By Bryan Baier
Spring in Japan is cherry blossom or sakura season. The glorious pink and white flowers bloom up and down the length of the country for a month long period. They start in the south and work their way north. Missed them in Tokyo? Don’t worry! You didn’t miss anything, in fact, you’ve got a chance to see something better!
Takada Castle Park in Niigata Prefecture’s Joetsu City on the Sea of Japan Coast, is a perfect place to go. If the name, “Takada” sounds familiar, it’s because of its connection to Tokyo’s Takadanobaba area. The mother of Tokugawa Ieyasu’s 6th son was born and raised in and around this castle, the capital of the Takada Fief. Lady Takada enjoyed watching the Japanese art of Yabusame, horseback archery, and her son built a horse back riding area (a “baba” in Japanese) at present day Takadanobaba for her. Nothing remains of Lady Takada’s Yabusame grounds in Tokyo today, but parts of her castle, including a 3-story reconstructed turret and the moat, still stand today.
Along with 4,000 sakura trees and the enormous Takada Park, expansive lawns and a number of picnic tables mean that hanami goers have a great many options for their flower viewing picnics. There are also playgrounds with equipment that will keep children (and childish adults) entertained. Takada Castle’s turret offers a unique perspective for viewing the sakura, and the park’s many walkways allow endless opportunities to stroll, enjoy and photograph the sakura at one’s leisure.
Boat rides in the flower and sky mirroring waters of the castle moat are also available. There are of course the usual hanami and festival food stalls and street performances that one expects to find at this season. With all that, it should come as no surprise that Takada Park is ranked high among Japan’s 100 best places to view sakura.
Be warned! Walking Takada Castle’s moat, spying the reflection of, and then beholding the glistening, snow covered mass of Mt. Myoko might strike you dumb with awe and leave you thinking to yourself, “I’d like to go there.” Find yourself in this position and you’re doomed to enjoy a great adventure.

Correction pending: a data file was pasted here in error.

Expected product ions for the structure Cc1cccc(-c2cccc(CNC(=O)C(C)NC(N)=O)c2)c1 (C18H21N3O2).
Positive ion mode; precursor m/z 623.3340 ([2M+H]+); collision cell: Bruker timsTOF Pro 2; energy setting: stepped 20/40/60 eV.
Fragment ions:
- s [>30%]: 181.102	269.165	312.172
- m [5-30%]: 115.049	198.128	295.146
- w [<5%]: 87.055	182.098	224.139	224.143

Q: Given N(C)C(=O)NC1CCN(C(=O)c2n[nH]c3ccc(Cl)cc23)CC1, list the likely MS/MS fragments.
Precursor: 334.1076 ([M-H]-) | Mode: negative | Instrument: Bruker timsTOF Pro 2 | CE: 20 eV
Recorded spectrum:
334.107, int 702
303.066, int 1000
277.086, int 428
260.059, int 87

Swapping sakura for snow
Mt. Myoko is home to some of the greatest snowboarding and skiing in all of Japan. I once asked what a normal snowfall in Myoko was. The answer is, “No one knows.” During the winter and into the spring, the snow comes hard, fast and piles up deep almost every day and night. Every day I rode at Myoko was a powder day.
There are several ski areas to choose from on Mt. Myoko but my favorites are Suginohara and Akakura Kanko. Their high summit elevations mean they capture and keep the highest quality snow, and their large size, long runs and variety of terrain offer something for everybody.
Visit a local convenience store to buy a discounted lift ticket and lunch combination coupon to any of the available resorts. 7 Eleven has an Akakura Kanko coupon that includes a lift ticket and ¥1,000 lunch voucher for ¥3,900 (normally ¥4,100 just for the lift ticket). There are also a great many minshukus (traditional lodging that include breakfast and dinner with one’s stay) and hotels scattered throughout the Myoko area, and many more hotels in Takada and Joetsu.
Making a skiing/snowboarding hanami trip into a weekend or multiple day adventure is easy. There are also a number of natural hot springs or “onsen,” for the perfect icing on one’s travel cake.
Takada Castle and the ski areas of Mt. Myoko are on the far side of Japan, but never fear! One can get there quickly and in style with Japan’s newest bullet train, the Hokuriku Shinkansen. Hakutaka and Kagayaki Shinkansen services whisk riders from the hustle and bustle of Tokyo, to the rural castles and snow fields of Joetsu-Myoko Station in as little as 2 hours and 15 minutes (¥9,730 each way for a non-reserved seat). Cheaper highway buses (some of them overnight services that double as accommodations for the journey) are also available. Excited for hanami? Want to try skiing or snowboarding, or not ready to hang your gear up of the season? Make it a combined adventure in Takada and Myoko. Happy travels!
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Seven years of exploring and playing in the wilds of Japan! Now I'm JapanTravel's Tourism and PR Ambassador in Nara Prefecture and the Regional Partner for Nara Prefecture. It's been my experience that there's little if any awareness of Nara and its importance outside of Japan. My goal: remedy that